Between the 1930s and 1980s, the mainline churches changed their missions-focus from proclamation to social justice: working with orphans, civil rights, digging wells, protecting the environment and later issues like economic development and sex trafficking became more prominent whereas conversion faded to the background.
What led to this shift? Did the world all of a sudden have more physical suffering than ever? Was the world so well evangelized that proclamation was no longer a major work of cross-cultural workers?
There are actually several reasons for the shift. Some are genuine issues or problems that should inform our missiology (decolonization, social problems)- they should lead us to do cross-cultural work that is holistic and addresses physical needs. Other influences (secularism, communism) are more distractions to missions.
1) Secularization. As western society began to separate issues of faith from "real life", even church-goers, clergy and mission leaders in the mainline churches thought less and less about the supernatural, heaven, sin, forgiveness. Church, and the work of the church, was only valuable insofar as it had a secular value: promoting peace, education, development.
2) Communism. The experiment of socialism/marxism had a tremendous influence in South America in the 1960s and 1970s. This influenced Latin American theologians and missionaries. Mission work became another way of ushering in the revolution (aka the Kingdom of God). The work of missions was about equality, or really, about upending the established political and economic systems.
3) Civil rights abuses: The world saw tremendous suffering and abuse of humans in the 20th century, and Christians had to grapple with their role in perpetuating or alleviating these problems
4) The stigma of fundamentalism: If fundamentalists were seen as culturally-clueless evangelists who only wanted to make converts, mainline missionaries wanted to distance themselves from this image.
5) A reaction to the church growth movement: Donald McGavran and David Hesslegrave emphasized that missions is not just about proclamation, but persuasion. The church must be growing or missionaries are not doing their job. This made sense to evangelical missionaries, but was controversial to mainline missionaries. The distaste for such an emphasis on numerical growth and persuasion led mainline missiologists to focus more on other areas of mission.
6) Hippies: The theologians of the 1980s and 1990s came out of the hippie movements of the 1960s and 1970s. Jesus was seen as a wandering magician whose main purpose was to upset the established conservative religious and political system of the day. This anti-establishment, free-thinking attitude permeated missiology in mainline seminaries. Religion was only good insofar as it promoted peace - evangelism was seen as divisive.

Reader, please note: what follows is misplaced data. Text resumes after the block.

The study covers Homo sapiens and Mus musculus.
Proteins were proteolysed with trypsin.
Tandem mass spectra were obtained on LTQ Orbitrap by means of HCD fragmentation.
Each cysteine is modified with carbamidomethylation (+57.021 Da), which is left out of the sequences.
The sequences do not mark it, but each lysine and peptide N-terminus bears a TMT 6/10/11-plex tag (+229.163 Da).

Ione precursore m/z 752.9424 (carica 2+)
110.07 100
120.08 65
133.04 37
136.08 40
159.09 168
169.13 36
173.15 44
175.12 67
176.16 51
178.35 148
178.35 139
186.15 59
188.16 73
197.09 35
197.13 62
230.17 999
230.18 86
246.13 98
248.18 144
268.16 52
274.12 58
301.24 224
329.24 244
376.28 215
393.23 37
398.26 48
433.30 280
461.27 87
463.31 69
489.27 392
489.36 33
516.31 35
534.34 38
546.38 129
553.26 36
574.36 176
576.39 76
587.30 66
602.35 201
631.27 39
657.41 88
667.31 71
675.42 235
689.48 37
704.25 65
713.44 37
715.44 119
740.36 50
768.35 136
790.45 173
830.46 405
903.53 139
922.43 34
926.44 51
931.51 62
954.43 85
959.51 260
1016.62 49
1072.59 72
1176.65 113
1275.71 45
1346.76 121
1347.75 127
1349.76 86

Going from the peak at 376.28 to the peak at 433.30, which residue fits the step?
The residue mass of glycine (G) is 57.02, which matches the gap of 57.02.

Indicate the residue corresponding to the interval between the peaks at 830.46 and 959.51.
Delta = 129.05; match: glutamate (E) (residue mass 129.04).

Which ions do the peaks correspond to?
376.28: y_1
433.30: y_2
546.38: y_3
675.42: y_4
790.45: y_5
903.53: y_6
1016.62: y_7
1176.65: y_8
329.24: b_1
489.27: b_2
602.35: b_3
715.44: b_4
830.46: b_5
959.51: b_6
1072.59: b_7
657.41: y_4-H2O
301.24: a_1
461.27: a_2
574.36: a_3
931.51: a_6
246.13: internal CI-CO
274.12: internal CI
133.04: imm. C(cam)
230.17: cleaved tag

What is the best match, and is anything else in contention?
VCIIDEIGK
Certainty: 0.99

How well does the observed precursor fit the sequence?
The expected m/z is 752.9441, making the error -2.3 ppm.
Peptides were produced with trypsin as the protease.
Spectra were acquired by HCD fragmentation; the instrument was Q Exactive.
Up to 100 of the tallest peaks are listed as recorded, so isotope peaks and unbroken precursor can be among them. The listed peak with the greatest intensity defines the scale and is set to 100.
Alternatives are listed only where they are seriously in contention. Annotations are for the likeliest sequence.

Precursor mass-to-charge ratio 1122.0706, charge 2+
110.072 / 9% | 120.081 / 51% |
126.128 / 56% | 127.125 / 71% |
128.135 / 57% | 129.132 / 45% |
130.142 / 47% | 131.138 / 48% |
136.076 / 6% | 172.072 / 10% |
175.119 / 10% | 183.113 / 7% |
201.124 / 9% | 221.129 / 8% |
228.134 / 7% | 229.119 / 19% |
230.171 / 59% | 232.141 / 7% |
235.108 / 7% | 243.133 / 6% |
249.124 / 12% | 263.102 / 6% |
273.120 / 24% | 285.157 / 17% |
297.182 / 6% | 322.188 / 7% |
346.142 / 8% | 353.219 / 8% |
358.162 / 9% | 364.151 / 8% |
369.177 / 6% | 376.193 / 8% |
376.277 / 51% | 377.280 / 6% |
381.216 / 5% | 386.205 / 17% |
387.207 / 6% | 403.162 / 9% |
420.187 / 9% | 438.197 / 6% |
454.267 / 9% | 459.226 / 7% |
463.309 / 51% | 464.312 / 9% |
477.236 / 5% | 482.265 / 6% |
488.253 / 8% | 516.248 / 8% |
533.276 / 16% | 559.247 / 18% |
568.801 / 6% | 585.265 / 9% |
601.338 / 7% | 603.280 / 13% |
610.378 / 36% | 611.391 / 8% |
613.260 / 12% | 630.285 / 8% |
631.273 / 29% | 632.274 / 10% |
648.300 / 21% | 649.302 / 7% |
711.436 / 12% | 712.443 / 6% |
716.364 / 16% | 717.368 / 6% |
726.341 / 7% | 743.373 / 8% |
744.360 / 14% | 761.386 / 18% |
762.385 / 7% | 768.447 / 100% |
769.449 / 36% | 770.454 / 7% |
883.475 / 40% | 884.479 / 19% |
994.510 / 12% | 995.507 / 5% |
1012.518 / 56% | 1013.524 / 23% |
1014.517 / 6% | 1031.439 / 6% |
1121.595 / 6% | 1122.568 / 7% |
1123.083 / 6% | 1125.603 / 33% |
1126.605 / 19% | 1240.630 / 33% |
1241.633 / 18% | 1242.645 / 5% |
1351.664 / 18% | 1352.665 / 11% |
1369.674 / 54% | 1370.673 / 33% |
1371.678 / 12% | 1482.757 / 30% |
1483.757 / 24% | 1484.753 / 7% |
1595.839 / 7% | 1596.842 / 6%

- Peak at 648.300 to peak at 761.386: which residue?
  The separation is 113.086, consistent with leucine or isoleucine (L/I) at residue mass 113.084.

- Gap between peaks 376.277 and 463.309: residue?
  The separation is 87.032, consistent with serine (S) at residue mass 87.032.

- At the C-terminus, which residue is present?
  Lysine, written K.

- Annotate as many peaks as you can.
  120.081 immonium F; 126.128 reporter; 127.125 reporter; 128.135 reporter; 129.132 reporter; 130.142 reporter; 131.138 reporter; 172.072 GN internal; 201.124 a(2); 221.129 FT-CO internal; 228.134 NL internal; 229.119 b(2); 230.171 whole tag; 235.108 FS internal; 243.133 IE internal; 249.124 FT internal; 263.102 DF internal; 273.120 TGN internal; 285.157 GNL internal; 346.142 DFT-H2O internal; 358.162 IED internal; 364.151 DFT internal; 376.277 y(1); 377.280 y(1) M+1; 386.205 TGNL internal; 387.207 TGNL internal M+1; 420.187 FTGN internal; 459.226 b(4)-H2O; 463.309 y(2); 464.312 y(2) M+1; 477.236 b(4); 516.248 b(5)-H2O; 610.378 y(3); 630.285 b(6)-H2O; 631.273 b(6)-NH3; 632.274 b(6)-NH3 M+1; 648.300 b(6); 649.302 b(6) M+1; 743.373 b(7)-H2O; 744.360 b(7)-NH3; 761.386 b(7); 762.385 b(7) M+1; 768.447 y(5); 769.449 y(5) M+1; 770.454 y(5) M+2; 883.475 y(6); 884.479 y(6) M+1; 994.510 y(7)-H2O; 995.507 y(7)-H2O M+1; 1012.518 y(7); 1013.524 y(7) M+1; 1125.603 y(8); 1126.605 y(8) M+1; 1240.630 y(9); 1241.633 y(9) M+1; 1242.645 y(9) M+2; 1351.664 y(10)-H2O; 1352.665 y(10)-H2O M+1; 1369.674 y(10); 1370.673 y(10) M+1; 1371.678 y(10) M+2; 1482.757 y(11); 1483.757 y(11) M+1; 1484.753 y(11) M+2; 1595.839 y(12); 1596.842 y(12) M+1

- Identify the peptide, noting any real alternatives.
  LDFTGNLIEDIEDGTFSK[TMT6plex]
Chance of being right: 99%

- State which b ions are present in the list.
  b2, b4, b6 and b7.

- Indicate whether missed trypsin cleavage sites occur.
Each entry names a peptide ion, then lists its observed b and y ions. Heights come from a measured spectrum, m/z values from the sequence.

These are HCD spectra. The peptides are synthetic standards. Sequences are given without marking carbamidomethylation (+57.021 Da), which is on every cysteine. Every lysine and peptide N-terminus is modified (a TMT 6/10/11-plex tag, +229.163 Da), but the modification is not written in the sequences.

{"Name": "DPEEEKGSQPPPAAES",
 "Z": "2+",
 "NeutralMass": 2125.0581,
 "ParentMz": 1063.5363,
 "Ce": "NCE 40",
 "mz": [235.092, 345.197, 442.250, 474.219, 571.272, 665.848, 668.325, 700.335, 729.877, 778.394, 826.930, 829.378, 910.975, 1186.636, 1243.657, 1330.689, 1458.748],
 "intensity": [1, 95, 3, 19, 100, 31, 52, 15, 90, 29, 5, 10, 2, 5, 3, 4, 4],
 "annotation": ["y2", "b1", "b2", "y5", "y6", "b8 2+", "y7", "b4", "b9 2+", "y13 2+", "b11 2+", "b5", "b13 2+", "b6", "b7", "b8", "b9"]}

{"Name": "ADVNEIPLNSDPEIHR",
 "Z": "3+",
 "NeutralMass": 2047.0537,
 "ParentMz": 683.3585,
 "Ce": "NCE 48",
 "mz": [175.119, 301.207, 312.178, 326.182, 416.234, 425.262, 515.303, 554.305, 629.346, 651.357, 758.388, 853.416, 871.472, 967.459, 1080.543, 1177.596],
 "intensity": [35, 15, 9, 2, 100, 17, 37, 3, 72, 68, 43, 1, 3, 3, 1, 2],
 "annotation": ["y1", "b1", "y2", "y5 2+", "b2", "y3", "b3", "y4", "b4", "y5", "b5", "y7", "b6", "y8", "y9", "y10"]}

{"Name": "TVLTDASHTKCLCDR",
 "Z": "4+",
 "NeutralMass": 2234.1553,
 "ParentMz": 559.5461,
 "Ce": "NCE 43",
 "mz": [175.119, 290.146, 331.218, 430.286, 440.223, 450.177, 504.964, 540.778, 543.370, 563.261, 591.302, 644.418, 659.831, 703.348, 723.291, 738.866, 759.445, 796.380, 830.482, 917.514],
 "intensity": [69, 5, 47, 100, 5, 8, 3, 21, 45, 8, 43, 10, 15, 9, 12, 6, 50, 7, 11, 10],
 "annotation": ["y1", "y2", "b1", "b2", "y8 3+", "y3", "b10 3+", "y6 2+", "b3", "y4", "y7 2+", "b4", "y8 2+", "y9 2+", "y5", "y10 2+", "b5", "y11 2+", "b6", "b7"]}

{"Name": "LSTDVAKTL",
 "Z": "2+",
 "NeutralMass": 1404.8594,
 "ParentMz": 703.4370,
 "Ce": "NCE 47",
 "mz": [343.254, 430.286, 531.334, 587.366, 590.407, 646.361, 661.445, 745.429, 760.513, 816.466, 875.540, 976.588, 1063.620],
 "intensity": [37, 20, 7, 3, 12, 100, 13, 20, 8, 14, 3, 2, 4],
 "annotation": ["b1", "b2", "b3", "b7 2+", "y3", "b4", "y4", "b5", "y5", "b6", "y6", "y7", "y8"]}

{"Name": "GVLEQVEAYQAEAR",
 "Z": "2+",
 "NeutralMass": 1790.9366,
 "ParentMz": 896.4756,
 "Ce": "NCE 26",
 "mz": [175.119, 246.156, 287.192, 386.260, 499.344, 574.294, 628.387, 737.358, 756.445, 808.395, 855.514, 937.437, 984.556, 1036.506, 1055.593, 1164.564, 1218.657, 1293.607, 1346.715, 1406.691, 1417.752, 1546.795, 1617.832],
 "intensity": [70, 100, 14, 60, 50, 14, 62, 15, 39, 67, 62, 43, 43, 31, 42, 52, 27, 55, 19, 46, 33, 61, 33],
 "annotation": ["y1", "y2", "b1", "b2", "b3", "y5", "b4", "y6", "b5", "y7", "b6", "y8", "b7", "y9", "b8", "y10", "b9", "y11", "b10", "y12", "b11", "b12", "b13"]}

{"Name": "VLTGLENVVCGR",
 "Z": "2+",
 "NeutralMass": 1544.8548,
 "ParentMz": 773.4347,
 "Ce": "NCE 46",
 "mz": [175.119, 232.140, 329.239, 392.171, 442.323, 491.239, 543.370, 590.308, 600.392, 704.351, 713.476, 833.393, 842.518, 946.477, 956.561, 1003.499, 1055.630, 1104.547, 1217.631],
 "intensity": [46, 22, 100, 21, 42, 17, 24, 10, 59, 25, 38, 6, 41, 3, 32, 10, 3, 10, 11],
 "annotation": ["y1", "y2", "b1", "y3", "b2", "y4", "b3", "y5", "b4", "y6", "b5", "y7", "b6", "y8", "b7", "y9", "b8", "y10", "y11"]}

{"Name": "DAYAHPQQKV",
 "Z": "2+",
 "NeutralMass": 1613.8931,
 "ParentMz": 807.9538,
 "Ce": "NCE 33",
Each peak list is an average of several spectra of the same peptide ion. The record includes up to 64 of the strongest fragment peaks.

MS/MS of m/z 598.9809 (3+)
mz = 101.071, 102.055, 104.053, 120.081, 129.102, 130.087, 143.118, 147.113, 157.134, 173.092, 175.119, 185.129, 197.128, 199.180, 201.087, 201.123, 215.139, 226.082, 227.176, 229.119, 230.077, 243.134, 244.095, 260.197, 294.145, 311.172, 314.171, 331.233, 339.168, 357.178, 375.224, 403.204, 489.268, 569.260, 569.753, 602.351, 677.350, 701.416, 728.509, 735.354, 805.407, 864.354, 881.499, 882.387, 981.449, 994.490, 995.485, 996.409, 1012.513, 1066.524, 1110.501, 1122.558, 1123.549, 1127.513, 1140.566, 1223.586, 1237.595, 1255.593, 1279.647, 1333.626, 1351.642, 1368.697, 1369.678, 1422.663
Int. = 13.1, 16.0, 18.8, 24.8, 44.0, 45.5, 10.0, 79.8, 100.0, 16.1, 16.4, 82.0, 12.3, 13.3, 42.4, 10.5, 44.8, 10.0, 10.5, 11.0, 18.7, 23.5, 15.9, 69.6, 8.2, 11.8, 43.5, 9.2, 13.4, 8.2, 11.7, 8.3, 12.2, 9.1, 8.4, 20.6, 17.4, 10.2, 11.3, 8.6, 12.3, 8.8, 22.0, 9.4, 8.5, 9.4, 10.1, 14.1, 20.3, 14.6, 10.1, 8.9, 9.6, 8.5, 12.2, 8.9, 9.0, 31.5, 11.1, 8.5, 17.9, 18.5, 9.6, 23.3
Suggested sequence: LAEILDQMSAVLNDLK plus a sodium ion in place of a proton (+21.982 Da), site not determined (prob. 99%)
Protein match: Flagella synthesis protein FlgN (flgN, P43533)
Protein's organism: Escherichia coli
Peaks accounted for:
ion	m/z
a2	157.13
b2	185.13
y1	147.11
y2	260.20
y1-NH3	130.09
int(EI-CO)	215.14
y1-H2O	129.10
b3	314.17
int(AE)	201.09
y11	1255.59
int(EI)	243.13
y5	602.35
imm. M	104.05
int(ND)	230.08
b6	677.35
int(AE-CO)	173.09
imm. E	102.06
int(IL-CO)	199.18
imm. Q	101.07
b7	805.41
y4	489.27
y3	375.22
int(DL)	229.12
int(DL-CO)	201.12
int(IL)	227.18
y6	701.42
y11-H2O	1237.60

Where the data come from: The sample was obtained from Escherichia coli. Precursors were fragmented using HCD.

7) Decolonization: As nations gained their independence from Europe during the 1950s to 1990s, the image of the European missionary who comes to teach or transform was increasingly challenged- both in the west and in the global south. The mainline church either called for a moratorium on missionaries from the West, or for a re-imagining of the role. No longer would western missionaries preach and teach, they would learn and serve.
8) Social problems: The famines, wars, earthquakes, tsunamis that have such a devastating effect in the global south captured the hearts of many missionaries.
Would you, your colleagues, or your students benefit from a listserv for professionals and scholars in Christian missions? This listserv can be used in the following ways:
- bounce ideas off other professionals and scholars in missions
- ask questions about research in missions
- network with other mission scholars
- announce book publications, job openings, internships, or upcoming conferences
I have created a listserv - now it’s your turn to participate, ask, announce, and network. To join the mission scholar listserv, send a blank email to: MissionScholaremail@example.com
The more people using the listserv, the more useful it will be to all of us. Based on how some other scholarly listervs are being used, I feel confident that it will not flood your inbox with a bunch of unnecessary emails. (The group is restricted, so information will not be publicly available on the web.) You can unsubscribe by sending a blank email to MissionScholarfirstname.lastname@example.org
Kenneth Nehrbass, Ph.D.
Associate Professor at Biola University, Author, Pastor